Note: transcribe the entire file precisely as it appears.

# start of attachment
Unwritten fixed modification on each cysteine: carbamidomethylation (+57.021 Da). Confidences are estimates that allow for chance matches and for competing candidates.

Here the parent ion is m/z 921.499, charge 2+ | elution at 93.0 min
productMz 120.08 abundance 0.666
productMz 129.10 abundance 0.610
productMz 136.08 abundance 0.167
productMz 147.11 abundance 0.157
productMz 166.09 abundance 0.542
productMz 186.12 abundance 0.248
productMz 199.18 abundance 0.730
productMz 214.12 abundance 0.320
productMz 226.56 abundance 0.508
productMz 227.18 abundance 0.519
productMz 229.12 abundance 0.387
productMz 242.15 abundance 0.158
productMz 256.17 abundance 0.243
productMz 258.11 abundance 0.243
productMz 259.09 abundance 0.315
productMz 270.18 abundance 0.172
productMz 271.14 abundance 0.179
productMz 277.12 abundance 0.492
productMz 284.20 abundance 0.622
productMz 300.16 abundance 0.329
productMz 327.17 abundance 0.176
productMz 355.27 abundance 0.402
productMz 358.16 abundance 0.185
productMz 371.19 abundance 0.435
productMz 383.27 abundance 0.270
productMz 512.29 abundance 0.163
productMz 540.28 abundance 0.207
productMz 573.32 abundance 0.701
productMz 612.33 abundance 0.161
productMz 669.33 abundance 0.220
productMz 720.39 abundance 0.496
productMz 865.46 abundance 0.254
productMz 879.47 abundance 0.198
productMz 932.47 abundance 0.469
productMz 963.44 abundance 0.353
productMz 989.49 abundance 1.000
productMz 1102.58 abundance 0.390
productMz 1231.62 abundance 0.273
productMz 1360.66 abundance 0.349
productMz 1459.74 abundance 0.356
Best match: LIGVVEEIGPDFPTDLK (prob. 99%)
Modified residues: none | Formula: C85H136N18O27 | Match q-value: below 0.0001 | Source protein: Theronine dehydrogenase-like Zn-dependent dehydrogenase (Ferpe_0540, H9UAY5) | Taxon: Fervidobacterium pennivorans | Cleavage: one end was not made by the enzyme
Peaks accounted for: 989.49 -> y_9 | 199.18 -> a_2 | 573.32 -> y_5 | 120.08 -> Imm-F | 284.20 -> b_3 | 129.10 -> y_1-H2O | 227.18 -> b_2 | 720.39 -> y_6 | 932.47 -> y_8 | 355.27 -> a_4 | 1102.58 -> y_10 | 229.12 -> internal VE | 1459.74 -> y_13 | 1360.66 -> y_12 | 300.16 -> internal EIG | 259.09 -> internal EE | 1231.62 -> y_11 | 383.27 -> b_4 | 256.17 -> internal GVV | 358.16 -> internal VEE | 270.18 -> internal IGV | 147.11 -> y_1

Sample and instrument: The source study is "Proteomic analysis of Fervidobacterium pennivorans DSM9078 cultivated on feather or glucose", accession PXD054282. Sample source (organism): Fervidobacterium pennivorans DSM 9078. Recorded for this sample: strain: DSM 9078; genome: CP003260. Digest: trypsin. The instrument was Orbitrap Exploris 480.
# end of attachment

Unwritten fixed modification on each cysteine: carbamidomethylation (+57.021 Da). Confidences are estimates that allow for chance matches and for competing candidates.

Here the parent ion is m/z 921.499, charge 2+ | elution at 93.0 min
productMz 120.08 abundance 0.666
productMz 129.10 abundance 0.610
productMz 136.08 abundance 0.167
productMz 147.11 abundance 0.157
productMz 166.09 abundance 0.542
productMz 186.12 abundance 0.248
productMz 199.18 abundance 0.730
productMz 214.12 abundance 0.320
productMz 226.56 abundance 0.508
productMz 227.18 abundance 0.519
productMz 229.12 abundance 0.387
productMz 242.15 abundance 0.158
productMz 256.17 abundance 0.243
productMz 258.11 abundance 0.243
productMz 259.09 abundance 0.315
productMz 270.18 abundance 0.172
productMz 271.14 abundance 0.179
productMz 277.12 abundance 0.492
productMz 284.20 abundance 0.622
productMz 300.16 abundance 0.329
productMz 327.17 abundance 0.176
productMz 355.27 abundance 0.402
productMz 358.16 abundance 0.185
productMz 371.19 abundance 0.435
productMz 383.27 abundance 0.270
productMz 512.29 abundance 0.163
productMz 540.28 abundance 0.207
productMz 573.32 abundance 0.701
productMz 612.33 abundance 0.161
productMz 669.33 abundance 0.220
productMz 720.39 abundance 0.496
productMz 865.46 abundance 0.254
productMz 879.47 abundance 0.198
productMz 932.47 abundance 0.469
productMz 963.44 abundance 0.353
productMz 989.49 abundance 1.000
productMz 1102.58 abundance 0.390
productMz 1231.62 abundance 0.273
productMz 1360.66 abundance 0.349
productMz 1459.74 abundance 0.356
Best match: LIGVVEEIGPDFPTDLK (prob. 99%)
Modified residues: none | Formula: C85H136N18O27 | Match q-value: below 0.0001 | Source protein: Theronine dehydrogenase-like Zn-dependent dehydrogenase (Ferpe_0540, H9UAY5) | Taxon: Fervidobacterium pennivorans | Cleavage: one end was not made by the enzyme
Peaks accounted for: 989.49 -> y_9 | 199.18 -> a_2 | 573.32 -> y_5 | 120.08 -> Imm-F | 284.20 -> b_3 | 129.10 -> y_1-H2O | 227.18 -> b_2 | 720.39 -> y_6 | 932.47 -> y_8 | 355.27 -> a_4 | 1102.58 -> y_10 | 229.12 -> internal VE | 1459.74 -> y_13 | 1360.66 -> y_12 | 300.16 -> internal EIG | 259.09 -> internal EE | 1231.62 -> y_11 | 383.27 -> b_4 | 256.17 -> internal GVV | 358.16 -> internal VEE | 270.18 -> internal IGV | 147.11 -> y_1

Sample and instrument: The source study is "Proteomic analysis of Fervidobacterium pennivorans DSM9078 cultivated on feather or glucose", accession PXD054282. Sample source (organism): Fervidobacterium pennivorans DSM 9078. Recorded for this sample: strain: DSM 9078; genome: CP003260. Digest: trypsin. The instrument was Orbitrap Exploris 480.